US jobs, factory data offer hope for economy
By Steven C. Johnson and Lucia Mutikani, ReutersWASHINGTON -- U.S. private employers hired more workers than expected in February and demand for a range of factory goods was solid in January, hopeful signs for the economy as it deals with higher taxes and deep government budget cuts.
March 8, 2013, 1:23 pm TWN
The reports on Wednesday suggested economic activity picked up after it stalled in the final three months of 2012.
“They provide some signs that the economy is doing a little bit better,” said Michael Strauss, chief economist at Commonfund in Wilton, Connecticut.
Private employers added 198,000 jobs to payrolls last month, the ADP National Employment Report showed, handily beating economists' expectations for an increase of 170,000. There were solid gains in construction, where payrolls rose by 21,000.
Adding to the report's firm tone, January's count was revised to show 23,000 more jobs added than previously reported. The report is jointly developed with Moody's Analytics.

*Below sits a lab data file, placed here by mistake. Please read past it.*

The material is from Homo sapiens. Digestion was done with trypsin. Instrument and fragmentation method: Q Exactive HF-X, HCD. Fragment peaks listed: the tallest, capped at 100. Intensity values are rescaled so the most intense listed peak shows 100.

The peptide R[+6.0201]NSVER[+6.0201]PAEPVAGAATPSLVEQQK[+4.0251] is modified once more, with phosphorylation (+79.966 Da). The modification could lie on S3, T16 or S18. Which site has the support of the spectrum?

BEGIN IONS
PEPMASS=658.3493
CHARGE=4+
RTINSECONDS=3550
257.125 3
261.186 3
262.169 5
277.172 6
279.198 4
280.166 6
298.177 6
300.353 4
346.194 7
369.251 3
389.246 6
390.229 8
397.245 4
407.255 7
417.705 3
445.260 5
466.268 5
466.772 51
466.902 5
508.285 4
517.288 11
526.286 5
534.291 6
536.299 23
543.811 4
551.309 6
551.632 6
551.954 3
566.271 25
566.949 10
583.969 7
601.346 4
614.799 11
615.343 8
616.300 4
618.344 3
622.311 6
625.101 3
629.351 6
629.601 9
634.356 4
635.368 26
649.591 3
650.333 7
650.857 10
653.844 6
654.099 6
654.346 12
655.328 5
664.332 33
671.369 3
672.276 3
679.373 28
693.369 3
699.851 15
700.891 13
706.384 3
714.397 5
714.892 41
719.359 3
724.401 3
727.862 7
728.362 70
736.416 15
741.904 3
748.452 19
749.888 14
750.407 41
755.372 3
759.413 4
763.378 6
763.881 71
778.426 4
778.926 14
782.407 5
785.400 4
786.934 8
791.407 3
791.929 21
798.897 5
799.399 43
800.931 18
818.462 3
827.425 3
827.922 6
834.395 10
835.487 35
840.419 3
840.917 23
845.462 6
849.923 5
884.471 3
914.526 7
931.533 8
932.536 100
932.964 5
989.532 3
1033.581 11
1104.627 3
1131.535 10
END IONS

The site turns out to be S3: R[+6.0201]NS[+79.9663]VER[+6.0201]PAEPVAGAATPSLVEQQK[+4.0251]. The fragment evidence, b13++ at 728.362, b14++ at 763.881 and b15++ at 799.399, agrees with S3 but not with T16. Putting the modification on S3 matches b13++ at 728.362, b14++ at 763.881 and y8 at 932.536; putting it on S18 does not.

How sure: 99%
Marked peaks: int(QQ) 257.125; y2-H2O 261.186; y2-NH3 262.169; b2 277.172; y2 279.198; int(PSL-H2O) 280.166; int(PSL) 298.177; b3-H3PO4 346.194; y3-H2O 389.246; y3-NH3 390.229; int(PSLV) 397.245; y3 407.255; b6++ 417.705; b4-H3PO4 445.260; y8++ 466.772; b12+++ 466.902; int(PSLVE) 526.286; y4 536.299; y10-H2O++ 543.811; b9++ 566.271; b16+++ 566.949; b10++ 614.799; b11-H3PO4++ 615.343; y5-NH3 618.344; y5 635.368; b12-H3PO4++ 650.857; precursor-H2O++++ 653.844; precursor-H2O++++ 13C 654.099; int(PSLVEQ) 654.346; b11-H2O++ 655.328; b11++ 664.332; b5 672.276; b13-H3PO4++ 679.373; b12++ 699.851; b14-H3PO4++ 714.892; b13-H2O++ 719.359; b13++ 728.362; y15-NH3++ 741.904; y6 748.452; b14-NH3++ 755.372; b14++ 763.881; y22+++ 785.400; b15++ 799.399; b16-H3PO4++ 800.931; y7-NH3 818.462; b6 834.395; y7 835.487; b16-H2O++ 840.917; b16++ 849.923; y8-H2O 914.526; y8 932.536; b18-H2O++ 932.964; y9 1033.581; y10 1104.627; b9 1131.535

“It feels like underlying job growth continues to improve, and at the current pace, this should be enough to start bringing down unemployment,” said Mark Zandi, chief economist at Moody's Analytics. The jobless rate is currently at 7.9 percent.
“In a really rip-roaring economy, we'd be creating closer to 300,000 jobs a month or a bit north of that. So we're not there yet, but we're moving in the right direction,” he said.
A separate report from the Commerce Department showed orders for manufactured goods dropped 2 percent, weighed down by a plunge in demand for transportation equipment.
But orders excluding the volatile transportation category increased a healthy 1.3 percent, pointing to underlying strength in a sector that carried the economy out of the 2007-09 recession.
The department also said nondefense capital goods orders excluding aircraft, a closely watched proxy for business spending plans, increased by a more robust 7.2 percent in January instead of 6.3 percent, as it reported last week.
That optimism was also captured in the Federal Reserve's Beige Book, which showed growth improving gradually in January and early February, largely thanks to a broad-based housing market recovery.